But César Trejo took advantage of the confusion and started conjuring spooks. He told people: ‘If they don’t get identified, they’ll be mistaken for people who went missing during the dictatorship, the desaparecidos; and if they do get identified, the authorities will want to bring the remains back from the island.’ ‘But one day, I asked my mother if she would like to provide a sample,’ says María Fernanda. ‘She said “if other moms need it, and they’re leaving the bodies where they found them, then I’ll do it.” I called Claudio Avruj, the secretary of Human Rights at that time, and told him “Sit me down with the people doing this work.” He arranged the meeting. We asked a thousand questions and they answered every one. César Trejo was present, and when we left, he said: ‘We’re going after a writ of protection, right? To avoid identification.’ And I said ‘You didn’t understand a thing. Ciao, flaco.”’
María Fernanda Araujo, her mother and other relatives from the Commission, decided to give blood samples. They were taken at the Commission’s headquarters on 11 April 2018. It didn’t take long for them to be notified of the positive identification. ‘Had I known it was going to bring closure, I’d have brought a bottle of champagne and uncorked it,’ she says today.
On 15 March 2019, the Commission released a statement talking about the fallen soldiers who ‘now have a grave with their name on it’, and acknowledged those who made it possible, from the Secretary for Human Rights, to Julio Aro, to the Forensic Anthropology Team, and the Red Cross. All of whom for years had been the Commision’s great leviathan. In September 2020, the UK and Argentine governments signed an agreement for a new phase of the project: to identify the bodies in the mass graves. As of October 2020, 115 fallen soldiers had been identified, and seven remained unnamed.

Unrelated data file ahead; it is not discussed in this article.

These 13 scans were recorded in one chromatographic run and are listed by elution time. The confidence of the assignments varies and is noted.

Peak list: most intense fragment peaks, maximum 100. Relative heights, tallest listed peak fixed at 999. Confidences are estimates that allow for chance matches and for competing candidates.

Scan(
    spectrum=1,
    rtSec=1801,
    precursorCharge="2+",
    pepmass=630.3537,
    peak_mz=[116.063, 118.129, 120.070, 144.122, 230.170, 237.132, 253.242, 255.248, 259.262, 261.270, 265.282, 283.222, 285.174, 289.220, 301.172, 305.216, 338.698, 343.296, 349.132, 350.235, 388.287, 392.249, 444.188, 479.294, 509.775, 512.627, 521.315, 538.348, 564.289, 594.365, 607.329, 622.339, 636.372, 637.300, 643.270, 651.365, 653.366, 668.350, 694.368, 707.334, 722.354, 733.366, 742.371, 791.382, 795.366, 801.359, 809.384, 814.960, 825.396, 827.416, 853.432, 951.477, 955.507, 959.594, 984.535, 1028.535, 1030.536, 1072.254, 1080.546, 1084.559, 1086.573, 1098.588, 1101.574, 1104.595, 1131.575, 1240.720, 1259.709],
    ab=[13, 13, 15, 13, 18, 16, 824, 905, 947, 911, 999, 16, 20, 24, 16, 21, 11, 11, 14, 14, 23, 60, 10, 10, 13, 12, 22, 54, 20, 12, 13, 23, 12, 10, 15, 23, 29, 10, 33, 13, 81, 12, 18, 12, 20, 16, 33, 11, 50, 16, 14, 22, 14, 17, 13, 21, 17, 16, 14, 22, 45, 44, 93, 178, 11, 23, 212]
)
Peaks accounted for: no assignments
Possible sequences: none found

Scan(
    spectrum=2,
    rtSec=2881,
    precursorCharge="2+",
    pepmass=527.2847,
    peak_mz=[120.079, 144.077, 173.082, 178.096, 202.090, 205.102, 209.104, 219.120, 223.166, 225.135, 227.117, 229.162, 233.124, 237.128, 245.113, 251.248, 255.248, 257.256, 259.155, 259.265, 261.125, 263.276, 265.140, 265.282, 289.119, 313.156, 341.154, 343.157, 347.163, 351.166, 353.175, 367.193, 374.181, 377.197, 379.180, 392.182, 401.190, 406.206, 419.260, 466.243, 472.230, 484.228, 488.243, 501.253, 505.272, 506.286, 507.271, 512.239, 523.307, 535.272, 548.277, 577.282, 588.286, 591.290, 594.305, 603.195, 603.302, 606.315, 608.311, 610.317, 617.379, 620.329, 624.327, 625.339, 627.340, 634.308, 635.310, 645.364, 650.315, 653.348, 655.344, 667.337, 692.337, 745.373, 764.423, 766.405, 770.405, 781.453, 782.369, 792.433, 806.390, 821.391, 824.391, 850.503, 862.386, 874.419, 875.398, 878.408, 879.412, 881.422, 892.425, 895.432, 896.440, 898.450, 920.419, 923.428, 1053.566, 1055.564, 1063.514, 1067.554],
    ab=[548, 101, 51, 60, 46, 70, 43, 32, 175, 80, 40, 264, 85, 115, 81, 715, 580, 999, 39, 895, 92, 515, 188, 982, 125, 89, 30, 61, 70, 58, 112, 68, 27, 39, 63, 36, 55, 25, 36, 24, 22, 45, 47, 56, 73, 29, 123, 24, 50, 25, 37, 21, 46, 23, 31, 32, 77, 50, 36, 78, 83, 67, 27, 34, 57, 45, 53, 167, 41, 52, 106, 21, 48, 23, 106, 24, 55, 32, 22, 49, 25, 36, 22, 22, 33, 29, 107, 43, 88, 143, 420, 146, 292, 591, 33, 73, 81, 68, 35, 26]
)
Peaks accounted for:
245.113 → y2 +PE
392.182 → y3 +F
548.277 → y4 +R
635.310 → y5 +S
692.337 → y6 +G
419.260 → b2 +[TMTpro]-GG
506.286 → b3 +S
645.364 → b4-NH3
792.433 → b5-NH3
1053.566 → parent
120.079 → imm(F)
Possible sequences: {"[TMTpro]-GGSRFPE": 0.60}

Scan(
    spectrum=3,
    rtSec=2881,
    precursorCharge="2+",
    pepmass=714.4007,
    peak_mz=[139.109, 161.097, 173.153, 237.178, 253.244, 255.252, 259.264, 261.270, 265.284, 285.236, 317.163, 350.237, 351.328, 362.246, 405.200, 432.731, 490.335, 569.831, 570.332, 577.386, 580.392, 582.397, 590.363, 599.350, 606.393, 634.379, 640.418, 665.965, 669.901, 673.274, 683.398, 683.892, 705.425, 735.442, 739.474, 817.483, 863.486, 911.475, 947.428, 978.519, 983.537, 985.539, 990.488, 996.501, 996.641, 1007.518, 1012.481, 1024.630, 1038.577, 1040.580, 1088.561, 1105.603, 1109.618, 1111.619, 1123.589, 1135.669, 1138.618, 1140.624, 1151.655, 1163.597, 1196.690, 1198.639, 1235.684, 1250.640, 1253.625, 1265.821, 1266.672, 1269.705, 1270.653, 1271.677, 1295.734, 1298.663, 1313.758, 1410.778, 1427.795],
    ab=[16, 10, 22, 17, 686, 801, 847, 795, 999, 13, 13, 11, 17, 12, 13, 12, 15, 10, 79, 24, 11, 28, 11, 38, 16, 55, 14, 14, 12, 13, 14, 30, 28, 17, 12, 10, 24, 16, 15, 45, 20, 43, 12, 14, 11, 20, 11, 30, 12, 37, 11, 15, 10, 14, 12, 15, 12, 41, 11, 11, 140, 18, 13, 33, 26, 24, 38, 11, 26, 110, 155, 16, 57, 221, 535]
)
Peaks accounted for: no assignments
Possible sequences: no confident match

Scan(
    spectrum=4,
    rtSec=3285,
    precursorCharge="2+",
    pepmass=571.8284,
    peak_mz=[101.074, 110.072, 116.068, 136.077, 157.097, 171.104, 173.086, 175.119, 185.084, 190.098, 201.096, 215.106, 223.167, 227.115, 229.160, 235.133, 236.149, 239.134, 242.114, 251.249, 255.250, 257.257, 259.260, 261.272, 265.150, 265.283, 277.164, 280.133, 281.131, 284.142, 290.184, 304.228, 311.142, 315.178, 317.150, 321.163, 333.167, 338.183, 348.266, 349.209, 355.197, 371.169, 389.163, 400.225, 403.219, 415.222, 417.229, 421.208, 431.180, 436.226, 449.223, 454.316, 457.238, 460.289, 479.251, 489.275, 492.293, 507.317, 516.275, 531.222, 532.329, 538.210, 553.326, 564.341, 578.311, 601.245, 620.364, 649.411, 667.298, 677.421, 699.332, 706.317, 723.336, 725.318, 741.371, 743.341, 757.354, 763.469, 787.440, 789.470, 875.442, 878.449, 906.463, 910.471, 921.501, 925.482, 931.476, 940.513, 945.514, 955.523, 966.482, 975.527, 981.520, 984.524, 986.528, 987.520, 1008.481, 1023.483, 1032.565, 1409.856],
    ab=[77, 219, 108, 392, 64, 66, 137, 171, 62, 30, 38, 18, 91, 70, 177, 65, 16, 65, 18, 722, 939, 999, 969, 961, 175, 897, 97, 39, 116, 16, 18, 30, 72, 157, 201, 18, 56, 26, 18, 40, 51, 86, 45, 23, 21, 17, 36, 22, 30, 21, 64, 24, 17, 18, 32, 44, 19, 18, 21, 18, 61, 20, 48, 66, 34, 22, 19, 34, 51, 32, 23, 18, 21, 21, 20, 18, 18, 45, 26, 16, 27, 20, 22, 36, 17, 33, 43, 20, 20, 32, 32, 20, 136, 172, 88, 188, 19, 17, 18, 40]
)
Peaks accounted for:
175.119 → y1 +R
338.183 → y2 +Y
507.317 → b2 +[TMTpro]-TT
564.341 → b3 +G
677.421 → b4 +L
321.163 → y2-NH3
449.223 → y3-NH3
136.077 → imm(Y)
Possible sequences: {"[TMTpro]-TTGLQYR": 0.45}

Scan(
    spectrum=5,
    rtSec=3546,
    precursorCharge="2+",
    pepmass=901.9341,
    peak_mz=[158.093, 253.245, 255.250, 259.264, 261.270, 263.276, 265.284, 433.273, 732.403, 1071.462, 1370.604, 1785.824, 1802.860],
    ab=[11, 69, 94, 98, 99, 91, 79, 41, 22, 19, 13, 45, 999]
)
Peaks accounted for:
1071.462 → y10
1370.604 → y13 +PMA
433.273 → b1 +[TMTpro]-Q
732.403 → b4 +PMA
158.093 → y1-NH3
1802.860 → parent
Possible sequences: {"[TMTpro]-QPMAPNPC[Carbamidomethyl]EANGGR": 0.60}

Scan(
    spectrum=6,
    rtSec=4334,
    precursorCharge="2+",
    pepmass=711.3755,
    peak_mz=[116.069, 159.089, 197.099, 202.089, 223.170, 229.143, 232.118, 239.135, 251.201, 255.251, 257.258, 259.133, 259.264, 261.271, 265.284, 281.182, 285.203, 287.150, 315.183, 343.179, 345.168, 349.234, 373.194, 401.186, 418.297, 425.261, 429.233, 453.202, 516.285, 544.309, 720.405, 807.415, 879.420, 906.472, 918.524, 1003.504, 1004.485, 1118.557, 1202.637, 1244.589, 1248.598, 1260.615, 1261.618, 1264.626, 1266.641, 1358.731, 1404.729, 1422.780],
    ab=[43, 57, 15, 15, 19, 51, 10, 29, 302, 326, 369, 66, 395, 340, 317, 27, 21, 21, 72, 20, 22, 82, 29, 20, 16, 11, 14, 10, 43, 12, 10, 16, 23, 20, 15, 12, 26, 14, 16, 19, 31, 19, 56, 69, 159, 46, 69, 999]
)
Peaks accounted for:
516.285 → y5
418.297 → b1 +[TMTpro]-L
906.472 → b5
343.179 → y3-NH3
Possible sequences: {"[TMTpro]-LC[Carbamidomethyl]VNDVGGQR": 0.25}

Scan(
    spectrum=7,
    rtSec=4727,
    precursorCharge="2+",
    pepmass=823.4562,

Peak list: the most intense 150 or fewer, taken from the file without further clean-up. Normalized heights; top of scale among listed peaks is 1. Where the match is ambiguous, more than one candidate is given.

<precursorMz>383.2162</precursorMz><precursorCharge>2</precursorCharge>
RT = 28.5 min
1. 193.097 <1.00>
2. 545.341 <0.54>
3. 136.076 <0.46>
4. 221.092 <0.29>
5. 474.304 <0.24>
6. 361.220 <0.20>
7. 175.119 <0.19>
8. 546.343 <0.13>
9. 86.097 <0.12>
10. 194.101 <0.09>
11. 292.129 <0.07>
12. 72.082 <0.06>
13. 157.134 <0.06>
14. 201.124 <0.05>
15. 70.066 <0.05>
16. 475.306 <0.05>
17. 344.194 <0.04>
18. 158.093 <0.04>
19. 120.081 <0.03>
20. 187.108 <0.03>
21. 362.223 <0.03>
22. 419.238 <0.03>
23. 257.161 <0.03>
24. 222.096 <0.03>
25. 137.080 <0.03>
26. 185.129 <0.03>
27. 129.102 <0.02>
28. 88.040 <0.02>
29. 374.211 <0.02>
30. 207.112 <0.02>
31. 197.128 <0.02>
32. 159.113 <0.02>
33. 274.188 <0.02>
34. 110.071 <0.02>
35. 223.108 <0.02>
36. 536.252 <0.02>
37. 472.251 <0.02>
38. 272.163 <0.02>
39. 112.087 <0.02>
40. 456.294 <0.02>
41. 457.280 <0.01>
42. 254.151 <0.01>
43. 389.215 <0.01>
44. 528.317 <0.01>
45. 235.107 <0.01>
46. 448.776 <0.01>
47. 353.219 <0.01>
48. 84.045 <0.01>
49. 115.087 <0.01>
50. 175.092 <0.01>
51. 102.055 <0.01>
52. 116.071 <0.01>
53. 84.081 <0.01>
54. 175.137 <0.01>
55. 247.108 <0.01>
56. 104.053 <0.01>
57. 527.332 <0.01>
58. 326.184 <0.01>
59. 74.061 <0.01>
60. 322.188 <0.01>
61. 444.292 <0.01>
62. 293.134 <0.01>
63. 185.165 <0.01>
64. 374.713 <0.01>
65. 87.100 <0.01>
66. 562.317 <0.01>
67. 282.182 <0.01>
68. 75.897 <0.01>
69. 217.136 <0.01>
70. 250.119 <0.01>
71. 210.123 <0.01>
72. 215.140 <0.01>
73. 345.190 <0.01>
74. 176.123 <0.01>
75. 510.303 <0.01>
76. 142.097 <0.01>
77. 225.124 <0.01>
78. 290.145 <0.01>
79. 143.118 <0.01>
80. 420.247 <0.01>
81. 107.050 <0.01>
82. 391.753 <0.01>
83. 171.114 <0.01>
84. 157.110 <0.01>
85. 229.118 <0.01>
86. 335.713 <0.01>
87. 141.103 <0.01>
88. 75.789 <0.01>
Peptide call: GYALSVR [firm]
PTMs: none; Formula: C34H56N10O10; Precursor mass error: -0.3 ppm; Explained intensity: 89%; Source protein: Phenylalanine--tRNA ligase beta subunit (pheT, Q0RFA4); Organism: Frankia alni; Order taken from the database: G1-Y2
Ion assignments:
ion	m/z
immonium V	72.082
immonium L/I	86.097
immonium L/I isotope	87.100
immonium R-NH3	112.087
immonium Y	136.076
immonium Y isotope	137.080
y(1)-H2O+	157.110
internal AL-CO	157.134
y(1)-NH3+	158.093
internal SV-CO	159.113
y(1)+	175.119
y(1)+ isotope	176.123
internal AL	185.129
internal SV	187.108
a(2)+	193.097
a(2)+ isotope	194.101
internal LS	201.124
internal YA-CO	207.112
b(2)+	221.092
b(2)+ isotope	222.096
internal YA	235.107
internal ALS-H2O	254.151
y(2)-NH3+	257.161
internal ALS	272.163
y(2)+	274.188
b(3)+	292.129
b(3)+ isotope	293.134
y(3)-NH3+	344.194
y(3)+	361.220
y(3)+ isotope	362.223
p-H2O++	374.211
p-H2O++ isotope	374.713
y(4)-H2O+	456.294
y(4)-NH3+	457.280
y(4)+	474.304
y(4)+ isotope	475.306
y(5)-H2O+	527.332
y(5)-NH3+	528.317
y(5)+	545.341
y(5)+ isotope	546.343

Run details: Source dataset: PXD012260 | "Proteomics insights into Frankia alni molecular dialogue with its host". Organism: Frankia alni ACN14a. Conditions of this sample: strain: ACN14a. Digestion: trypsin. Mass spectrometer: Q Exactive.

Delmira Cao is now eighty. A pine tree stands outside her window in the suburbs of Buenos Aires, a tall one now, which had barely poked above the sill when her son Julio left home more than thirty-five years ago. She’s one of the survivors of a devastated family. First, her son died in the war. Then the father of her son died. Then the remaining son. The apartment was part of the steel factory her husband Julio had built.
‘But it all fell apart when he died. I sold the machinery and couldn’t even tell you what I did with the checks.’
They led a placid life before it happened. Julio, one of two sons, was a schoolteacher. On 30 March 1982, he took part in the union demonstrations, walking to the Plaza de Mayo. He was hoarse by the time he got home, from shouting against Galtieri all day. He was twenty-one years old, and married to Clara, who was five months pregnant.
‘Two days later he told me, “Mamá, they’re recruiting for the Malvinas, and I’m signing up.” I told him, “You can’t, you’re going to have a daughter!” And he said “How can I teach my students about heroes if I leave my compañeros to defend the homeland on their own?”
Is it possible that a twenty-one-year-old schoolteacher bid farewell with such noble words? Delmira says yes, it is. Julio Cao went to war. His mother spent weeks praying so hard it hurt.
‘When the war ended, they said the soldiers were returning to the base, so his wife, eight months pregnant by then, went to fetch him with my brother and one of my daughters.
But they couldn’t find him. The jaws of a few of the soldiers who knew him dropped when they saw the pregnant woman who didn’t know she was a widow yet.
‘A colonel was there. He asked for my brother’s phone number and said he’d have news soon. He called that same day to tell us that Julio had died. Two days later, Walter Neira, an ex-combatant, came to my house to say that Julio had been blown to smithereens by a bomb.’
And that – blown to smithereens by a bomb – was, in thousands of interviews and speeches, what Delmira reiterated: ‘My son was blown to smithereens, there’s nothing left of him.’
‘My husband fell into depression, and died of cancer in 1990. Then in 1996, my son Roberto died of HIV. Before he passed, he said “Those veterans are your sons, stay close to them.” So, the veterans became my sons. But my daughters hated it. I’d say “Malvinas” and they’d say “Shut up”.’
‘During your time in the Commission, you were against identifying the bodies.’